Putting Education Reform To The Test

How Academica Became The Biggest Name In Florida Charter Schools

Staff Photo / Miami Herald

Fernando Zulueta, president of Academica, gets a drink at a Bahamas retreat for several Academica principals.

South Florida charter school management firm Academica has built a successful network of high-performing charter schools.

The company has also built a profitable real estate portfolio.

That’s the findings from part two of the Miami Herald‘s three-part investigation of Florida charter schools.

Academica’s achievements have been profitable. The South Miami company receives more than $9 million a year in management fees just from its South Florida charter schools — fees that ultimately come from public tax dollars.

But the Zuluetas’ greatest financial success is largely unseen: Through more than two dozen other companies, the Zuluetas control more than $115 million in South Florida real estate — all exempt from property taxes as public schools — and act as landlords for many of Academica’s signature schools, records show.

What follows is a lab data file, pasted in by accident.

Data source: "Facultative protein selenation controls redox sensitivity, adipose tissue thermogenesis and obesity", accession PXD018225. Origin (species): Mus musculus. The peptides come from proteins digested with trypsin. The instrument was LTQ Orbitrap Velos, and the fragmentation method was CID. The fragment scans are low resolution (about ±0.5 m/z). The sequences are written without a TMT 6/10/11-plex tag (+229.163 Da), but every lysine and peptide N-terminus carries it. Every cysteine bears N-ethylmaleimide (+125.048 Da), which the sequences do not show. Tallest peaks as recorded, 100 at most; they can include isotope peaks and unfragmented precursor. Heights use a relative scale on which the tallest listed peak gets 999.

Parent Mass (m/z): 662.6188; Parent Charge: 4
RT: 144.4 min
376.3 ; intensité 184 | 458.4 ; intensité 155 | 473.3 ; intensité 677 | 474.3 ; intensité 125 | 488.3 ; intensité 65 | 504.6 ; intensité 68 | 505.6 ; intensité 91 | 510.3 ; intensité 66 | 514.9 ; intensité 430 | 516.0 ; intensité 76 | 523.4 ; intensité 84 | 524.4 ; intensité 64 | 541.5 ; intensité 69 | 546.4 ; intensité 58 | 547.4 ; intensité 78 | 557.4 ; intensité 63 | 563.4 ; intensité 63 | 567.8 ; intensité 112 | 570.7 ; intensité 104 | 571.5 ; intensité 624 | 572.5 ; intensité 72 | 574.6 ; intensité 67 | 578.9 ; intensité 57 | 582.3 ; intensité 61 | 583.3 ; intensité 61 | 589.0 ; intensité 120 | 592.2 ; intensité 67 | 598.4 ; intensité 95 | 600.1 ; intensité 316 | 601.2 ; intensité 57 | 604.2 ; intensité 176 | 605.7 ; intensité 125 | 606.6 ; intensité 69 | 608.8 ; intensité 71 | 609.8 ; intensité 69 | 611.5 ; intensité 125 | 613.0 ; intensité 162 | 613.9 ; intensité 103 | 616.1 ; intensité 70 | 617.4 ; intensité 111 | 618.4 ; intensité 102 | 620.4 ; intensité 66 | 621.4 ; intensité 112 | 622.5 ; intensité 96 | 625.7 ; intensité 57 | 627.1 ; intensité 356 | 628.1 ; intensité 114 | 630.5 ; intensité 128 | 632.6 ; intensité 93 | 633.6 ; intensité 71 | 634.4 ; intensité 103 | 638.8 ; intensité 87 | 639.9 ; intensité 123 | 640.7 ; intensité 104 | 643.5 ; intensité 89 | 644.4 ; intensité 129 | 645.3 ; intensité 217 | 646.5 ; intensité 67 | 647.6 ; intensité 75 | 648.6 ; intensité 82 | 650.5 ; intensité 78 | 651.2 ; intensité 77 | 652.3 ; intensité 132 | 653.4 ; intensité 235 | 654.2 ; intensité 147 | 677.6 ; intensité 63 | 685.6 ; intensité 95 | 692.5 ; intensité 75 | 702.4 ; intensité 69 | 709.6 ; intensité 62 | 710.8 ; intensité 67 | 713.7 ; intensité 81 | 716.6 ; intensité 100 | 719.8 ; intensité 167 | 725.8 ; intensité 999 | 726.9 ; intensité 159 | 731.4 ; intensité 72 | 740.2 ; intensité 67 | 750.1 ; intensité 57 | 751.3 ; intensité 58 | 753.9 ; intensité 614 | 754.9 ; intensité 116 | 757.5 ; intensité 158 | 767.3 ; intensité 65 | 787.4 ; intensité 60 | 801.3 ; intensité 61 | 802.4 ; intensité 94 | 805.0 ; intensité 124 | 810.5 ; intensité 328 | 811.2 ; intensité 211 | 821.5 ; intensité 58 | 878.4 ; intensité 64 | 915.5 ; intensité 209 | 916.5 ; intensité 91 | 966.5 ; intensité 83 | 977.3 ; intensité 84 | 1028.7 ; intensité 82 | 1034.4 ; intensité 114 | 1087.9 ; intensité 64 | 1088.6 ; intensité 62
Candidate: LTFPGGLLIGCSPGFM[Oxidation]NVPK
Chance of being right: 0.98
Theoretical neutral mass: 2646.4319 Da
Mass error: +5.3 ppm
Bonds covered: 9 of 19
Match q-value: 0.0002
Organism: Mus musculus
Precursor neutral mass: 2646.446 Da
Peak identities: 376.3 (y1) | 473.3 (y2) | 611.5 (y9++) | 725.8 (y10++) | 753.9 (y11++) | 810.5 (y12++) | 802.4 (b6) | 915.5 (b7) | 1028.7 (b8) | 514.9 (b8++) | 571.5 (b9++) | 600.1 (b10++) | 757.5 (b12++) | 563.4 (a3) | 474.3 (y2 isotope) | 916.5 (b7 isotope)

These companies collected about $19 million in lease payments last year from charter schools — with nine schools paying rents exceeding 20 percent of their revenue, records show.

The Herald story also documents the intertwined relationships of charter school board members, who approve school business such as leasing real estate, and the business interests of Academica.

A companion story documents the how the company has built its Tallahassee influence, through more than $200,000 in campaign donations and hiring a lawmaker to work as a lobbyist.

You can find the full Herald series here.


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